I have received a number of questions regarding mold in the home the e-Extension fact sheets are available and I pieced together some of the common questions. One of the most interesting is the dilution rate for the chlorine bleach to treat walls. If you choose to disinfect here are some considerations. 

              Key points when using bleach. Ventilate during treatment, where a respirator if to protect lungs.  The rates here are very concentrated and will damage certain items. For shock chlorinated wells the rate is 100 ppm that would equate to about 1 ounce in 3 gallons of water I relate  this to illustrate that more is not always better.  For the basement many sources I have checked  are going with a much higher concentration  of 10% that would be about 12.8 ounce per gallon of water so be sure you use caution. I would make an error on the less dilute than more.  It is not always recommended that this treatment be done ventilation and proper removal of mold containing objects are more logical.  Disinfect Surfaces - (if desired) after cleaning the affected area as described above, wipe down the wall, ceiling, or floor again using a mixture of liquid household chlorine bleach and water. If you are cleaning a small area, use 5 cups of water mixed with 1/2 cup bleach. If you are cleaning a large area, use a 5-gallon pail of water and add 1/2 gallon of bleach to it. Be sure to open windows when you use bleach, so you have fresh air to breathe and the bleach does not irritate your lungs. Always handle bleach with caution. Also be sure to follow all the directions and warnings on the bleach label. Thoroughly dry the area as quickly as possible. Be sure to wait at least 10 minutes or more before washing off the bleach to ensure proper disinfection.  NEVER MIX BLEACH WITH AMMONIA.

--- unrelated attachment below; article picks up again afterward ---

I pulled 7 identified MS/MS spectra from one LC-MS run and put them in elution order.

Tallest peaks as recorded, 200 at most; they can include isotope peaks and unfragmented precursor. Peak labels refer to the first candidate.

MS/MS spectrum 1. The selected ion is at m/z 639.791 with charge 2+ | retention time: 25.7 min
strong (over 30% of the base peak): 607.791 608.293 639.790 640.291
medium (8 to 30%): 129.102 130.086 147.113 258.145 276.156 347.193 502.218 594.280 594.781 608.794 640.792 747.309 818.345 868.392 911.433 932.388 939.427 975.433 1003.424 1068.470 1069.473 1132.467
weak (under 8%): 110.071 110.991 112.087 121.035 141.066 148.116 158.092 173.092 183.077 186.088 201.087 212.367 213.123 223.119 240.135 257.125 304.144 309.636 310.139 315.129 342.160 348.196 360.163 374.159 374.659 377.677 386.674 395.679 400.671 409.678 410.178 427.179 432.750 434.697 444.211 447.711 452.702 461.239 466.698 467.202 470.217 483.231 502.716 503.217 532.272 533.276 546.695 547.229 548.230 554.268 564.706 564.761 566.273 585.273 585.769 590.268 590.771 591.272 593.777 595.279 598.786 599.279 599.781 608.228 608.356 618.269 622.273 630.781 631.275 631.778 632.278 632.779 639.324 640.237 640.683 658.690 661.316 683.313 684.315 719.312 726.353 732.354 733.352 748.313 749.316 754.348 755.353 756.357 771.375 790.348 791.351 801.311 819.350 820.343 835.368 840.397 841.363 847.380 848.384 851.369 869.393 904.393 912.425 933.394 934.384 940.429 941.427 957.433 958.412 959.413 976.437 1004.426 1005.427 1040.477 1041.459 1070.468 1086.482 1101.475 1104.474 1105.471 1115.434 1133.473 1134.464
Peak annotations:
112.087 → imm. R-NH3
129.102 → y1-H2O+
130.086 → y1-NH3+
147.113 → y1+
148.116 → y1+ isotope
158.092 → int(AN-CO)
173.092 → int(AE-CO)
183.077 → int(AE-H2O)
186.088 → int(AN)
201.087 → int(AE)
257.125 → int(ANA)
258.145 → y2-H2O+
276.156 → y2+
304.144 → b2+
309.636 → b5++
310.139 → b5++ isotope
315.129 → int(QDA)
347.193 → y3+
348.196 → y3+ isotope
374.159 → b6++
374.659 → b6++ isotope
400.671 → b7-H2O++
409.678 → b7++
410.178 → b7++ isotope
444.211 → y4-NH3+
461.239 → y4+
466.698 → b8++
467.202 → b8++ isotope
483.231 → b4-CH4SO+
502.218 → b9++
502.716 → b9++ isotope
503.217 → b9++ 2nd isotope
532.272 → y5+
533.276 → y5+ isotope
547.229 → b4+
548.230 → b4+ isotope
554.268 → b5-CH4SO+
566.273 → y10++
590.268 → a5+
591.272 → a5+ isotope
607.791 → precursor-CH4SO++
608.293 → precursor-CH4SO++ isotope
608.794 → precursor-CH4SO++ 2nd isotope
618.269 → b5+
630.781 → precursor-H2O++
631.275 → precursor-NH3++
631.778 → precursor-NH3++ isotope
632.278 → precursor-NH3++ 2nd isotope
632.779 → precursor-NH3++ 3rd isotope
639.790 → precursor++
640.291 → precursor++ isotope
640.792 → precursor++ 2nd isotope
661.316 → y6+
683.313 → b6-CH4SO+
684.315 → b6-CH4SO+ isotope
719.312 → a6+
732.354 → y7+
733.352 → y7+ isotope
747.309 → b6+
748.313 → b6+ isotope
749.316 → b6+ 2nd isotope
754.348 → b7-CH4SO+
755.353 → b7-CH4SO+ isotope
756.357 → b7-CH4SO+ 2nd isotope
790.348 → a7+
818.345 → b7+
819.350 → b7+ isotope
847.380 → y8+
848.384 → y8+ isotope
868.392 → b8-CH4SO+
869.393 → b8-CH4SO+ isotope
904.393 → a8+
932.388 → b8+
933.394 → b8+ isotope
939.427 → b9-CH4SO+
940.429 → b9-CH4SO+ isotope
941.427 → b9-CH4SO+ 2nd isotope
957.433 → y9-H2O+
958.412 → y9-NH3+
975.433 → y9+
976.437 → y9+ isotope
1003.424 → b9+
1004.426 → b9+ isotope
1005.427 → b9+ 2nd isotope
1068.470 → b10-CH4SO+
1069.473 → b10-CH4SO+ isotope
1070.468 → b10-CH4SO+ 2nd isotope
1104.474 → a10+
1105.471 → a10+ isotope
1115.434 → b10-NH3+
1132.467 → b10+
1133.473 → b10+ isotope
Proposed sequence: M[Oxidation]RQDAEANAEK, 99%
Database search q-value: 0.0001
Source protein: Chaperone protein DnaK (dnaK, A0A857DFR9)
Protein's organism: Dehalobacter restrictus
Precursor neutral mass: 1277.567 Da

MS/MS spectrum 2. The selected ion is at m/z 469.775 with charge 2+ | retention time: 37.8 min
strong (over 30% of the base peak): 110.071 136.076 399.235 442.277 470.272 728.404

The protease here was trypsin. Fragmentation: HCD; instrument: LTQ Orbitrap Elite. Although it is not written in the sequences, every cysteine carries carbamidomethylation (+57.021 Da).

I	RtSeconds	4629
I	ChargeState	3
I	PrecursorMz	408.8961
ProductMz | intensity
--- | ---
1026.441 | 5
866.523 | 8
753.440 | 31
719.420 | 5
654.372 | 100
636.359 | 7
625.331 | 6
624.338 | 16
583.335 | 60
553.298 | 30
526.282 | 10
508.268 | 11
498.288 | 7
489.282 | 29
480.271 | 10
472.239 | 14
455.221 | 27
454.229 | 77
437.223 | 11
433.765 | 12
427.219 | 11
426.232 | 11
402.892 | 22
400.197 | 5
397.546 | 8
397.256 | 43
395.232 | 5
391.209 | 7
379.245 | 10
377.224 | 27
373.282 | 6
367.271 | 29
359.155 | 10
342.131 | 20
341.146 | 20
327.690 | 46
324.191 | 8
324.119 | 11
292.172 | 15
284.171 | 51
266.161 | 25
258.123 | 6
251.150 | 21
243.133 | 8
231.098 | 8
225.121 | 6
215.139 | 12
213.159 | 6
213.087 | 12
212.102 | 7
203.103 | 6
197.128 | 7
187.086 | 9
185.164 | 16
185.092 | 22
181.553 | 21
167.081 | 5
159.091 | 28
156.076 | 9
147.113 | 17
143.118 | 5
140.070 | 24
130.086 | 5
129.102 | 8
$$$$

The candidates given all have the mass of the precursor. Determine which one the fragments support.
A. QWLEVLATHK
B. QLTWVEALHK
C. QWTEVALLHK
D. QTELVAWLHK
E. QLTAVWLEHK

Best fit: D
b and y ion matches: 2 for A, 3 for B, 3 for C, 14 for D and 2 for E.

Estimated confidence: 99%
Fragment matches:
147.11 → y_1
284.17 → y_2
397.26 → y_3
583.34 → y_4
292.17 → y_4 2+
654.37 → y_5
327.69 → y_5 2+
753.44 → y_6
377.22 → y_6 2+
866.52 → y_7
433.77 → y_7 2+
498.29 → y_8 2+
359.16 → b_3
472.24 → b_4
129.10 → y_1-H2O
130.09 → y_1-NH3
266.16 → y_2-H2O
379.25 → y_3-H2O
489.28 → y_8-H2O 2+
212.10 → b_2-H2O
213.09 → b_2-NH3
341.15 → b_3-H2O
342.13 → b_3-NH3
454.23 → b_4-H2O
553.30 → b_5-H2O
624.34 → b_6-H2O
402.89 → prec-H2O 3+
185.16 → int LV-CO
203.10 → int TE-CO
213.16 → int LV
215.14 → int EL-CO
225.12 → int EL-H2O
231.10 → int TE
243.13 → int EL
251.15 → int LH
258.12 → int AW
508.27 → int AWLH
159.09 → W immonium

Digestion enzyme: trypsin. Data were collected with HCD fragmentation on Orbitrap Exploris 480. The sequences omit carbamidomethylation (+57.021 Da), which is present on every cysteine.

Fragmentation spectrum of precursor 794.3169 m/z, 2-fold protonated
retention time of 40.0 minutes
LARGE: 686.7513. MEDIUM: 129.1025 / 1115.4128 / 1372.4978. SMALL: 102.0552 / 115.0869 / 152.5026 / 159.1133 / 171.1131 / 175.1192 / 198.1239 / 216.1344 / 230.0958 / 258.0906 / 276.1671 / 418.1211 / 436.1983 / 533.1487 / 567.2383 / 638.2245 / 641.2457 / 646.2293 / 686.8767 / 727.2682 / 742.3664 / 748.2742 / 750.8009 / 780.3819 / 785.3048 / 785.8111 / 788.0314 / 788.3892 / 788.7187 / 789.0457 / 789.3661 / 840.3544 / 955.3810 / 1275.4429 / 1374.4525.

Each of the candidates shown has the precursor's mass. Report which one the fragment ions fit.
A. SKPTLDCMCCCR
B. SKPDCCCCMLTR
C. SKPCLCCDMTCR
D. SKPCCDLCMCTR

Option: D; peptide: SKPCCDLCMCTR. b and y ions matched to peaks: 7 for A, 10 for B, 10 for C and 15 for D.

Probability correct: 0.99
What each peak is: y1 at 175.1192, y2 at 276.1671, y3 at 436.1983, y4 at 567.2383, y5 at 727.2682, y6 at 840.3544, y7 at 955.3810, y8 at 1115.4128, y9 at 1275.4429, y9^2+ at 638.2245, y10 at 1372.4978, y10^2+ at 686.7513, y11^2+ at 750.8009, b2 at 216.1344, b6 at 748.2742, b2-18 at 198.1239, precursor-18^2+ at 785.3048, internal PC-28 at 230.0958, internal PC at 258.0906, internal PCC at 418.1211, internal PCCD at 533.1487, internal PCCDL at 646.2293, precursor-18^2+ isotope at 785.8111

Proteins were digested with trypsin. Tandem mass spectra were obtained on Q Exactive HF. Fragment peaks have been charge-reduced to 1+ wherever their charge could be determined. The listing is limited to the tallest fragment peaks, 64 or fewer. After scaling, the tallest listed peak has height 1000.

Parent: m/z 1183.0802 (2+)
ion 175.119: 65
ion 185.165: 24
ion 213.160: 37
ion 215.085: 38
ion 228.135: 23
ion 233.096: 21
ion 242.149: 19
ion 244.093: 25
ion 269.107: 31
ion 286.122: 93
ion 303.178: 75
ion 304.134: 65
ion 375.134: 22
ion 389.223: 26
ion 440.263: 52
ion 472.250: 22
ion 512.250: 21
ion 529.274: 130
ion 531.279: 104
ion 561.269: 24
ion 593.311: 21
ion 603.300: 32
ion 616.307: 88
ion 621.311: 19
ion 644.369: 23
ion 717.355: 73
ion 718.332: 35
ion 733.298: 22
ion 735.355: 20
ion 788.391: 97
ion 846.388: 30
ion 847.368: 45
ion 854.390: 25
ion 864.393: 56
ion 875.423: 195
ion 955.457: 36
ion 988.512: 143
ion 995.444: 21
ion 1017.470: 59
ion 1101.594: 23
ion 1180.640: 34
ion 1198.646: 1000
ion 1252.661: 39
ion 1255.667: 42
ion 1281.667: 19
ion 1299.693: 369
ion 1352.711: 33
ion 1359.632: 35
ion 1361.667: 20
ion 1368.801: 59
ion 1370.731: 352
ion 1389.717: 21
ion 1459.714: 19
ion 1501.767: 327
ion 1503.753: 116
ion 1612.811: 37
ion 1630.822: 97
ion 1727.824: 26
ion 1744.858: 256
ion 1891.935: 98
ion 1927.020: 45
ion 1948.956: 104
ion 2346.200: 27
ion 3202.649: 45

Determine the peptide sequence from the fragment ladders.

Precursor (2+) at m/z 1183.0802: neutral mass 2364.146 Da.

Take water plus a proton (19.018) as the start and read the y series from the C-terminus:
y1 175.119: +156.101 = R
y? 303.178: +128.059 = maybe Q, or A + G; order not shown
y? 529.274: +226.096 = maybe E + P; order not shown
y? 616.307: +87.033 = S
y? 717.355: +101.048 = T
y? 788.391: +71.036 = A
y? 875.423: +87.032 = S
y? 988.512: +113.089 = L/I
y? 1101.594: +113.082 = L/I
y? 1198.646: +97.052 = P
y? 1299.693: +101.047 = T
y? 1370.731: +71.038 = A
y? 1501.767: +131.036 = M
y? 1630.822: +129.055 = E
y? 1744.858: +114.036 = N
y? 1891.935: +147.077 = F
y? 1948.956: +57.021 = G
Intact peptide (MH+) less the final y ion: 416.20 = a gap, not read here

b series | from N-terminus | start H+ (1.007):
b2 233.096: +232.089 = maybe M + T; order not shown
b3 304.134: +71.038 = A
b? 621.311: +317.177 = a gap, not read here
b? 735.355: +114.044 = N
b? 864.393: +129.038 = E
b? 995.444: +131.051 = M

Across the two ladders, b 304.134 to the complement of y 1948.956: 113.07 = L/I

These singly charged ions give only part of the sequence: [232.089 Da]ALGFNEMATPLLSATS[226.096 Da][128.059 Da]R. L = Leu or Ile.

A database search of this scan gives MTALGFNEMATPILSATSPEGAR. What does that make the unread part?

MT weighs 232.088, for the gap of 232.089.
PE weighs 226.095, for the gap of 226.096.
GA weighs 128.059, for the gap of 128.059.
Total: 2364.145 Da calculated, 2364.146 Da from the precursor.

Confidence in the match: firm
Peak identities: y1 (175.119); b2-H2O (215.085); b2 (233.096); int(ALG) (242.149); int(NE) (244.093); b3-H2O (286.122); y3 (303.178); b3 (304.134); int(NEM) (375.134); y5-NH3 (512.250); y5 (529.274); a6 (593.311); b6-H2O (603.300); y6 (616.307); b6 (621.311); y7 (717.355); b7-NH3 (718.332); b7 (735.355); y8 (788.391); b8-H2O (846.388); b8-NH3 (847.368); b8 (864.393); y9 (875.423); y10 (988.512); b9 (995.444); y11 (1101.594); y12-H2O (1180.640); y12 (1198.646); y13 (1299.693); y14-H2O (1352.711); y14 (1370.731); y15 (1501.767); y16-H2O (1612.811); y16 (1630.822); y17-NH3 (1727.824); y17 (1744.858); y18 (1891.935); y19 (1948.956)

Formulations containing sodium hypochlorite.  http://householdproducts.nlm.nih.gov/cgi-bin/household/brands?tbl=chem&id=146

MSDS sheet for bleach  http://www.thecloroxcompany.com/products/msds/bleach/cloroxregularbleach0809_.pdf

Label for Clorox and numerous uses.
http://www.clorox.com/pdf/5813-50_service-bulletins.pdf



What are molds?

Molds are microorganisms. They are found everywhere. They can grow on almost anything if it is moist enough. Inside your home molds grow quickly on damp surfaces like bathroom walls and trim around windows. Molds may look like furry growth, black stains, or specks of black, white, orange, green, or brown.

What do molds do to our body?

When a growth of mold appears, it can send clouds of invisible bits of mold through the air. These bits of mold can cause infections, allergies, asthma, and other breathing problems. To avoid these health problems, keep your home as mold-free as possible.

How does mold get into our homes?

The more people who live in a home, the more likely it is that molds will grow inside it. This is because we release a lot of moisture in the air when we breathe. When we take long hot showers, cook with uncovered pots, dry clothes on an indoor clothesline, or use humidifiers, we also make more moisture for molds to grow. Storing wet firewood, watering many plants, and storing many vegetables like potatoes and squash can make a mold problem more likely, too.

How can I tell if I have a mold problem?